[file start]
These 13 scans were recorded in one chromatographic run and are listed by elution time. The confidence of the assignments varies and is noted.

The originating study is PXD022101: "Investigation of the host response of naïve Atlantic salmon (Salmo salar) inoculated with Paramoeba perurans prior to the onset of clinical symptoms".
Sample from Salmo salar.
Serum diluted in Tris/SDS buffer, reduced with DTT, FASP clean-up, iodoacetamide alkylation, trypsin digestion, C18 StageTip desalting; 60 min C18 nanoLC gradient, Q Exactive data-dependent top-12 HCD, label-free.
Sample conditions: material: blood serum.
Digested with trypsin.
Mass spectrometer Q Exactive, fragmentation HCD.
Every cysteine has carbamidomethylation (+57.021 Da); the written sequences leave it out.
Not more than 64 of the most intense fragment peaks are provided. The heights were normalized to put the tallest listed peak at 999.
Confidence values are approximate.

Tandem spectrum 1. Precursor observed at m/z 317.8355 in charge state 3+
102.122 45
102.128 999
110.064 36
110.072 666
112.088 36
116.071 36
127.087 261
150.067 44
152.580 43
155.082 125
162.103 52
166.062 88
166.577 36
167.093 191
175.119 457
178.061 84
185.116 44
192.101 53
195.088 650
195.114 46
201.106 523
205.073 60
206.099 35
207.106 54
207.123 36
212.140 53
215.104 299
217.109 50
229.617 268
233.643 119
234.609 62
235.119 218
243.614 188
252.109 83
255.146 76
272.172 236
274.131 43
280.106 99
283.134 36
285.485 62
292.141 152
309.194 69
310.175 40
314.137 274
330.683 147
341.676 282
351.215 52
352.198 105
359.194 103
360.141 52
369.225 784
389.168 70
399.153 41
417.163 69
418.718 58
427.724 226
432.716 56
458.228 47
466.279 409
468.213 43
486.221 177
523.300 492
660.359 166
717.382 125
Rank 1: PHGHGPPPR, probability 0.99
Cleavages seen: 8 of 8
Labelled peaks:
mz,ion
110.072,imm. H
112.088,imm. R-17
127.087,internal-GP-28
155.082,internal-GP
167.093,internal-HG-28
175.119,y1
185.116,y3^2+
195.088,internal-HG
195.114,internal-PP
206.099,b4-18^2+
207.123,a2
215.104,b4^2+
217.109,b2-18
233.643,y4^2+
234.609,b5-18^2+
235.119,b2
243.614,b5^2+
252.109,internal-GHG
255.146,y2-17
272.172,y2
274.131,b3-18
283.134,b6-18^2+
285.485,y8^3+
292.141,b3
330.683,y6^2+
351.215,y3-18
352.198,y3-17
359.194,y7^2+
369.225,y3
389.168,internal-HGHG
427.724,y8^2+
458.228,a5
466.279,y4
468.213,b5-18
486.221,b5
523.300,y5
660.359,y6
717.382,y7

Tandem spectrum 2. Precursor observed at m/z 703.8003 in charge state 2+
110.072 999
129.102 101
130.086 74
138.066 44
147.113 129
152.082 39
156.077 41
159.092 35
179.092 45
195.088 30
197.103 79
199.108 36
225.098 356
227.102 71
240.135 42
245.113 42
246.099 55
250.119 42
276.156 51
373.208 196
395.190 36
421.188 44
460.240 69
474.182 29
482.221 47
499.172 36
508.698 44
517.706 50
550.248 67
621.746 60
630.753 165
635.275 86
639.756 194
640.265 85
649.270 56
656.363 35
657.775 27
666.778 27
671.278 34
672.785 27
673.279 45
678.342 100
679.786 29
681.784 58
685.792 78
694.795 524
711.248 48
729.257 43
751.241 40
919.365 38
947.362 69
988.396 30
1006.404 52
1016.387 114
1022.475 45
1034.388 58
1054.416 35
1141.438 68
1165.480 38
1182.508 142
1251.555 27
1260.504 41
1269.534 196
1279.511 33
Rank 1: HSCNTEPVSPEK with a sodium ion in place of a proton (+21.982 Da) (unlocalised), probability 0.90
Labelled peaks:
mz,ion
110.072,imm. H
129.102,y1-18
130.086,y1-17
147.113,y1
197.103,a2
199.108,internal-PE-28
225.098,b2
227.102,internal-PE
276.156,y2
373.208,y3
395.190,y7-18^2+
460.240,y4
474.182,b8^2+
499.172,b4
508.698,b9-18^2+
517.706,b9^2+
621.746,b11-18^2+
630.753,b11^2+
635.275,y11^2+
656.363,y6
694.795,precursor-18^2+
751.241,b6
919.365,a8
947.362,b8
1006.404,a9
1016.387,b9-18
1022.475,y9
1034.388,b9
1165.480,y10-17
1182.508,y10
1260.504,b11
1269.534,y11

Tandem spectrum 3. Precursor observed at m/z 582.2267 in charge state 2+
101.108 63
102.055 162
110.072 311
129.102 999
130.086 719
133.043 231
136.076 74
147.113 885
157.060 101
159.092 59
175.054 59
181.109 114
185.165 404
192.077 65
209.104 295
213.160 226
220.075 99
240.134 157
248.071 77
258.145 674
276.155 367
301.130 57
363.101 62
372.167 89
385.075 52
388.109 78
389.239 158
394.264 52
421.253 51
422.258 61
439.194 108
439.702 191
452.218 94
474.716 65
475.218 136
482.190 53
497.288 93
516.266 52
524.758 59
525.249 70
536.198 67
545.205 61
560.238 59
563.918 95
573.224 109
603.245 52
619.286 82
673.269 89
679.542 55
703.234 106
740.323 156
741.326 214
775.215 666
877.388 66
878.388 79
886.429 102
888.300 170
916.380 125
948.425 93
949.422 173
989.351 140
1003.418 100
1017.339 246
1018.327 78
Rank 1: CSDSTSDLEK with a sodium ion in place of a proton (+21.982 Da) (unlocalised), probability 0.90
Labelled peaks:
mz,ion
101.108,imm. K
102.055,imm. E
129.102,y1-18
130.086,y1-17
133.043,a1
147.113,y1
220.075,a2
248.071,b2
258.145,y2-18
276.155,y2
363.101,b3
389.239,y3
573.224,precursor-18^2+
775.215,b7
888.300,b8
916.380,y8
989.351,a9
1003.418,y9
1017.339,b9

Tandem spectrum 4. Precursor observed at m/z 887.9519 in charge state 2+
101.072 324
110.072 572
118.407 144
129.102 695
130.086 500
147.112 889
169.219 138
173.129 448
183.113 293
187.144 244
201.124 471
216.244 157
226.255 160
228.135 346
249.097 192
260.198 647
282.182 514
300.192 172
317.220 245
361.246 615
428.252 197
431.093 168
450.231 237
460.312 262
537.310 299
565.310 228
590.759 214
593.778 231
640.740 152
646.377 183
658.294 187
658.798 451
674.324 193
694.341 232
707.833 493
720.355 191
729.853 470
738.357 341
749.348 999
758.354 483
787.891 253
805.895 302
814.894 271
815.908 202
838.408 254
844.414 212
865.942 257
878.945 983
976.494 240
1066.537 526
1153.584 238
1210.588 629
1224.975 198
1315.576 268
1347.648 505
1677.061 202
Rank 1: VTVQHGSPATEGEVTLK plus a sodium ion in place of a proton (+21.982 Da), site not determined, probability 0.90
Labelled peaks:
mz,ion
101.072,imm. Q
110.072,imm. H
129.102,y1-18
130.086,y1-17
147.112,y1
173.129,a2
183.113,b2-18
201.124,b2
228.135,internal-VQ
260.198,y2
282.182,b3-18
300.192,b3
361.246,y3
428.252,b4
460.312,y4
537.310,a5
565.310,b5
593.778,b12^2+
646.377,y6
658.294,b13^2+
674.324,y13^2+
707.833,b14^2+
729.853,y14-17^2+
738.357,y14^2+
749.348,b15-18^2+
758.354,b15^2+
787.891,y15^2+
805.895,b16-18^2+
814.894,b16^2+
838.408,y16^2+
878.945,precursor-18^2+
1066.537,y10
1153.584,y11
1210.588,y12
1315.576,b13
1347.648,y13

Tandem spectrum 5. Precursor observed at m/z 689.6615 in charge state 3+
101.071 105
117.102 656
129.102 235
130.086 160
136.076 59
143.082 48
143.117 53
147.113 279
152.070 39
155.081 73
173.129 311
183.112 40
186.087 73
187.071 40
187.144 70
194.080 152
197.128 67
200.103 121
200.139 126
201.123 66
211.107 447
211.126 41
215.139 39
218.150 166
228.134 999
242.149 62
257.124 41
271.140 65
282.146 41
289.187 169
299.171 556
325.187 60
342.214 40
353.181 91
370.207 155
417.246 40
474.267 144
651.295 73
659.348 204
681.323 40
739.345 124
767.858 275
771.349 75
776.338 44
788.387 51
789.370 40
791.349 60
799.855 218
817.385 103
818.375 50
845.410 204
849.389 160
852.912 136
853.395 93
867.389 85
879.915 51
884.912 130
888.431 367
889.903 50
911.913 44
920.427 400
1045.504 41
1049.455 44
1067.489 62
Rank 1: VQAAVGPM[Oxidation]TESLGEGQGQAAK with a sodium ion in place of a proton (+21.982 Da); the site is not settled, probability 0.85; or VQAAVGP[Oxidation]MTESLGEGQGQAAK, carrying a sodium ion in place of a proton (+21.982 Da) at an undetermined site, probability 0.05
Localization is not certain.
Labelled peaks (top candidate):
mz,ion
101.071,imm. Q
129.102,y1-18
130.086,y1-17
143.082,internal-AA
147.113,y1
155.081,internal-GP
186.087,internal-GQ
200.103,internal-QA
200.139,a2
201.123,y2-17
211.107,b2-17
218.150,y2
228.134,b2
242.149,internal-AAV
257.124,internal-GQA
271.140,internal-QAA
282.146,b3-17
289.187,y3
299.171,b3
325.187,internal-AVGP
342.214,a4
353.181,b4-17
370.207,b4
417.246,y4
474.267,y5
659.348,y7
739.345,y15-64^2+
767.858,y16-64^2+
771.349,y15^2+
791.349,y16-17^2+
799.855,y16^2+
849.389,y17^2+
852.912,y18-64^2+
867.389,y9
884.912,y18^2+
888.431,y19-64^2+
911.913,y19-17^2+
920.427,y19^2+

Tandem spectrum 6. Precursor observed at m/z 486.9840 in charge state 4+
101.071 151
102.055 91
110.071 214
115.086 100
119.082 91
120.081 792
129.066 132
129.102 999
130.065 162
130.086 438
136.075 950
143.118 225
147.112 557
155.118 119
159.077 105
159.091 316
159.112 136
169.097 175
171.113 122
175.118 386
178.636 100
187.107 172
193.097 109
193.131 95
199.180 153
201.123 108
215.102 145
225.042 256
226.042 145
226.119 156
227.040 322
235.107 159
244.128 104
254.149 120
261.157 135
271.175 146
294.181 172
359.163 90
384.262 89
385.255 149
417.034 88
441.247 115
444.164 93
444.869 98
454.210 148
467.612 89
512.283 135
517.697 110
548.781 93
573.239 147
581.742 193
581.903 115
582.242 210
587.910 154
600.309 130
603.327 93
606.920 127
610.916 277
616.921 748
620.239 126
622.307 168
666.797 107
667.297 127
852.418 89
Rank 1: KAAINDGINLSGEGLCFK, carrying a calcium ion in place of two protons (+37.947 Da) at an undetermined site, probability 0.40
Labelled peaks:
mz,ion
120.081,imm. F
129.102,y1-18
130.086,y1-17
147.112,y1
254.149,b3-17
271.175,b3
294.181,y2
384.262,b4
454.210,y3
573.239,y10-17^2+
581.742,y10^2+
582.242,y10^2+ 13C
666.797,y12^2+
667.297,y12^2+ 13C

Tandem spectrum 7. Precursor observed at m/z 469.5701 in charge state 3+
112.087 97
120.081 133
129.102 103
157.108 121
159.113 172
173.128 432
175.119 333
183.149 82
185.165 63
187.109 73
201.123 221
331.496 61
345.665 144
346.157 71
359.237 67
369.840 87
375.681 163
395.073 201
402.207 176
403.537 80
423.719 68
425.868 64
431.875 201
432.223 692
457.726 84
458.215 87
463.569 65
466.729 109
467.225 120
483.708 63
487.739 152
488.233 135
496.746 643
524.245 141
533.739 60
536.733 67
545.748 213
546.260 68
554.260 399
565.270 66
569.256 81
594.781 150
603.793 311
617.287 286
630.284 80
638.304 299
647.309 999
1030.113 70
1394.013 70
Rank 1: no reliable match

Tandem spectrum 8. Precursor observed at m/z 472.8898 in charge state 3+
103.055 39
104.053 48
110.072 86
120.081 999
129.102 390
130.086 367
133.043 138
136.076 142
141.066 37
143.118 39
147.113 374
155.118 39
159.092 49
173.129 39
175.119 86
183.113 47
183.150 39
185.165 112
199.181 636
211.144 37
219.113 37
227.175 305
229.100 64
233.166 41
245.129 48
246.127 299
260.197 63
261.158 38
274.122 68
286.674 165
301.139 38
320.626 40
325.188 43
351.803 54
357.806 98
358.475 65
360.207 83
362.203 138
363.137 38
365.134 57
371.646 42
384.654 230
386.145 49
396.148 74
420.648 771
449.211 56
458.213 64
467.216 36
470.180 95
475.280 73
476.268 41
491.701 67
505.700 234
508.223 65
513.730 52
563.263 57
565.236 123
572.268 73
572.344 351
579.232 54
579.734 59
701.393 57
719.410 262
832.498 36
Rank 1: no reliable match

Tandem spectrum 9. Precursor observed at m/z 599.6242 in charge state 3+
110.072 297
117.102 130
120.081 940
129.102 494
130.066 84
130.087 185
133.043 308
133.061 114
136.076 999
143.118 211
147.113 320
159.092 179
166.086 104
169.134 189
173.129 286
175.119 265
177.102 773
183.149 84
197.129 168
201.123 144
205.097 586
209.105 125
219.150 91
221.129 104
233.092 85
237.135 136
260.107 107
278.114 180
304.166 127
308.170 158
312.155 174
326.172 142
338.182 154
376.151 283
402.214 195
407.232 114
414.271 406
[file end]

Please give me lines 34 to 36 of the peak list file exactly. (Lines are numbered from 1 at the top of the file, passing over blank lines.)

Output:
206.099 35
207.106 54
207.123 36